The risk of developing this condition after the diagnosis of type 1 diabetes is higher in females, increases with age, and greater in those with more long-term uncontrolled or undiagnosed diabetes. 

Hashimoto's disease  and type 2 diabetes

Having Hashimoto's disease can cause metabolic disorders and type 2 diabetes. This is due to the following:

Hashimoto's disease and blood sugar

Hashimoto's disease will usually lead to hypothyroidism. Hypothyroidism involves the reduced ability of the thyroid gland to release enough of its hormones, which are essential in facilitating metabolism.

As a result, blood sugar that would have otherwise been broken down to produce energy accumulates in the blood. This puts a person at risk of developing diabetes and makes it harder for those with diabetes to manage their sugar levels.

Hashimoto's disease and insulin

Hypothyroidism, which is caused by Hashimoto's disease, decreases glucose absorption, leading to an accumulation of sugar.³ In turn, this accumulation of sugar causes more insulin to be produced to utilize excess glucose, eventually leading to insulin resistance.

Insulin resistance can create a vicious cycle, as the body will keep producing insulin, but cells will become even more resistant, eventually causing high blood sugar levels and diabetes.  

Can you suffer from both diabetes and Hashimoto's disease?

It is not uncommon for people to suffer from both diabetes and Hashimoto's disease at the same time.

The risk of developing thyroid problems almost doubles⁴ among the diabetic population. People with type 1 diabetes who are at a higher risk of developing Hashimoto's disease include:

  • Older patients

  • Those who have had type 1 diabetes for a long time

  • Women

People, especially women with extended type 2 diabetes, have an increased chance of developing Hashimoto's disease. The following factors increase your chances of developing both type 2 diabetes and Hashimoto's disease:

  • Having high levels of TPO antibodies 

  • Being overweight and obese.

One significant overlapping symptom between diabetes and Hashimoto's disease is unexplained chronic fatigue.

How to lower your risk of developing diabetes or Hashimoto's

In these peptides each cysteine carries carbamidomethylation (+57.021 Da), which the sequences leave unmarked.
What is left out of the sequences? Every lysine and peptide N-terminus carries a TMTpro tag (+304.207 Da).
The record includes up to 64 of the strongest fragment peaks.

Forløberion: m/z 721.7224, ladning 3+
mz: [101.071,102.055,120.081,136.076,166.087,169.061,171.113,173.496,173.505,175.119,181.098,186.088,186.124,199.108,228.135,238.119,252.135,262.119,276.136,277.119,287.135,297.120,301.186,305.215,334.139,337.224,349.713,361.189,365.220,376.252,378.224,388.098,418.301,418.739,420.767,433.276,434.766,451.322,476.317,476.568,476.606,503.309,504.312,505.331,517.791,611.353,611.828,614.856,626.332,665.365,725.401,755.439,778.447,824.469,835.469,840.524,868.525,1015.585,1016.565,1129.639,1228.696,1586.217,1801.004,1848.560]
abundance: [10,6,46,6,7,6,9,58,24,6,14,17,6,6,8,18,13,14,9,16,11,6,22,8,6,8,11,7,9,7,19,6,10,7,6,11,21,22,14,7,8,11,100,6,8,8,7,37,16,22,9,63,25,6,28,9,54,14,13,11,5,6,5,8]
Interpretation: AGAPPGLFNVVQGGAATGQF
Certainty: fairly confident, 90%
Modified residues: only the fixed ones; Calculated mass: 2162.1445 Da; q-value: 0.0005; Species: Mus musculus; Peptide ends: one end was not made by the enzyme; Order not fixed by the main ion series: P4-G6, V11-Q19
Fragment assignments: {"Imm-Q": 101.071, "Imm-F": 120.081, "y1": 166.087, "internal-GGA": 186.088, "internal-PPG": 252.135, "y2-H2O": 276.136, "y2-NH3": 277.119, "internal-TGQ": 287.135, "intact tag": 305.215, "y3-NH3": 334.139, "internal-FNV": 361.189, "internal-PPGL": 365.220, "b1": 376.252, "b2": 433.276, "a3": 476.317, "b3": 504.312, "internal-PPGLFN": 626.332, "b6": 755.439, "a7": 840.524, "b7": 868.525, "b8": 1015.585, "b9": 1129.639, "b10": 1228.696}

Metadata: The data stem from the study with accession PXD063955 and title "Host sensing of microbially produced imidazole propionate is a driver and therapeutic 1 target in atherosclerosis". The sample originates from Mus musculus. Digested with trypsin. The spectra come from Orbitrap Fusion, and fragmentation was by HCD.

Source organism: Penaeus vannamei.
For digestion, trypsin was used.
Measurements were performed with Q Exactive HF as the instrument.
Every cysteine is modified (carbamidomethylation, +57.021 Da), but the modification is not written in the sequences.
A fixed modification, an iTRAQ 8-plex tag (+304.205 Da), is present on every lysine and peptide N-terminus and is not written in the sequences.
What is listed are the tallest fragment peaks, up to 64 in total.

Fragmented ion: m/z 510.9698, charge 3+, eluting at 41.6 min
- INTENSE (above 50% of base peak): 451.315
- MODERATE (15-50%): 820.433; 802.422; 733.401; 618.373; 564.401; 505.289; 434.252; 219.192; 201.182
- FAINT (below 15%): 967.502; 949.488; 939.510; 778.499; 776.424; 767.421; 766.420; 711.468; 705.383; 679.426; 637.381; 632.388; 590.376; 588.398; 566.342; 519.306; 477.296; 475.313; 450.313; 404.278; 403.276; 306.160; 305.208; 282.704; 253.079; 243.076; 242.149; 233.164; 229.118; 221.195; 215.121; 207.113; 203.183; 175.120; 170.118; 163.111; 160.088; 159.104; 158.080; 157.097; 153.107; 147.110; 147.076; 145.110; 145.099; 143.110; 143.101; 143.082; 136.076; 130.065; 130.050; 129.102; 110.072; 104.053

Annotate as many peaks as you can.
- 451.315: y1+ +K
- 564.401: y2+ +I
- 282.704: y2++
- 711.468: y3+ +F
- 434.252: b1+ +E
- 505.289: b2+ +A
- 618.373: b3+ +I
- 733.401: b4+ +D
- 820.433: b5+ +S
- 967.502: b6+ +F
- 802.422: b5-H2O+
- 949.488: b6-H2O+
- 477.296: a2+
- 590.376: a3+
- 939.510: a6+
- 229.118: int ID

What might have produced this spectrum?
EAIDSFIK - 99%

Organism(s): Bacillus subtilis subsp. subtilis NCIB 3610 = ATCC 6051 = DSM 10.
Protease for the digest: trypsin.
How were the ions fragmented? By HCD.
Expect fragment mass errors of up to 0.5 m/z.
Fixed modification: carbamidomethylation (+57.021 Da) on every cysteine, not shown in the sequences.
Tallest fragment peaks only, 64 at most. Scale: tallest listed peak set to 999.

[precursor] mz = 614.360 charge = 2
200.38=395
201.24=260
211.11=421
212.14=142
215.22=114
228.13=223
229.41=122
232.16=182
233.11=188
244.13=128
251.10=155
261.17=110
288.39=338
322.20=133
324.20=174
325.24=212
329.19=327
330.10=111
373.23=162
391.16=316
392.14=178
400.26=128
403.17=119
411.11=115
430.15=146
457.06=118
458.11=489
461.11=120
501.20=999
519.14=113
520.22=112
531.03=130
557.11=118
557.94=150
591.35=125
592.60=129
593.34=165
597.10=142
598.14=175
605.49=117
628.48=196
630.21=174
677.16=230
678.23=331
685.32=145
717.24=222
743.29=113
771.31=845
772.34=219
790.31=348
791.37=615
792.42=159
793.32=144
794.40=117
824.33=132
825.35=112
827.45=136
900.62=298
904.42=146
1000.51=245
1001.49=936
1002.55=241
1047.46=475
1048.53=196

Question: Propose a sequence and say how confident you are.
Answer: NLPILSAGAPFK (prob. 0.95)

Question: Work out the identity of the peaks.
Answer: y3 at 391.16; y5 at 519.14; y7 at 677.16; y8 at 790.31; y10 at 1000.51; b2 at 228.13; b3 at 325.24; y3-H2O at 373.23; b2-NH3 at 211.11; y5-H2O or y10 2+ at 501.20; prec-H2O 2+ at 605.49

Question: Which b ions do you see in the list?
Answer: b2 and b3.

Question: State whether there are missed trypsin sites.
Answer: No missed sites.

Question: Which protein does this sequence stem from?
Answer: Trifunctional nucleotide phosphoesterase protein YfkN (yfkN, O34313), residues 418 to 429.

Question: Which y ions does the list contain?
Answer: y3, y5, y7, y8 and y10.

There is a high genetic predisposition to developing type 1 diabetes and autoimmune disorders like Hashimoto’s disease. However, you can take the following measures to manage your risk.

These measures can also help to reduce your symptoms and improve your blood sugar if you have type 1 diabetes:

  1. Make sure you eat a well-balanced diet. Eat a lot of vegetables,  fruits, and lean proteins.

  2. Avoid refined carbohydrates. These include, but are not limited to, French fries, cookies, pasta, pizza, ice cream, and doughnuts, as these foods may lead to a sudden spike in your sugar levels.

  3. Avoid high-fat high-carb food, particularly those including trans fats.

  4. If you are overweight or obese, incorporate various lifestyle changes to maintain a normal body weight. In addition to watching what you eat, make sure to exercise and be physically active every day.

  5. If you have Hashimoto's disease, check your sugar levels. If you have diabetes, monitor your thyroid hormone levels. 

How to manage diabetes with Hashimoto's disease

If you have Hashimoto's disease and were diagnosed with diabetes, maintaining a healthy weight is one of the most effective ways of managing diabetes. If you suffer from insulin resistance, Hashimoto's disease can make your condition even worse.

You can control your insulin levels using medications, adopting a healthy eating habit, and exercising regularly. This will not only help manage diabetes but will also help avoid complications that come with thyroid issues, such as high cholesterol and high blood pressure.

When to speak to a doctor

If you think you have any symptoms of diabetes or Hashimoto's disease, you should see a doctor right away. It can be easy to downplay specific symptoms, such as feeling tired, irritable, or having dry skin, because they can be caused by many other factors, such as a sudden change in weather.

Speaking to your healthcare provider about these symptoms will go a long way toward early detection and management of these conditions.

How to make the most out of your doctor's visit:

  1. Know exactly why you made your appointment and be clear about the expected outcome.

  2. Do your research beforehand and have a list of all the questions you want answered.

  3. Bring a friend or family member with you to your appointment to help you ask important questions and to also help you remember all the important points.

  4. Once you are done with your appointment, note down your new diagnosis, the medication provided, and any recommended tests.

  5. Get to know the side effects of your medication, if any.

  6. Ask your physician for alternative ways of treatment.

  7. Write down the date and time for your follow-up appointment.

  8. Make sure you know how to reach out to the healthcare provider if you need any questions answered.

 The lowdown

There is an increased risk of developing diabetes if you have Hashimoto's disease and vice versa. Having these two conditions at the same time may lead to complications. 

To avoid this, you should take precautions, such as changing your lifestyle habits and ensuring that you get regular checkups.

Most importantly, speak to your doctor about any complications and let them advise you on the right strategies to incorporate to manage either or both conditions.

Have you considered clinical trials for Hashimoto's disease?

We make it easy for you to participate in a clinical trial for Hashimoto's disease, and get access to the latest treatments not yet widely available - and be a part of finding a cure.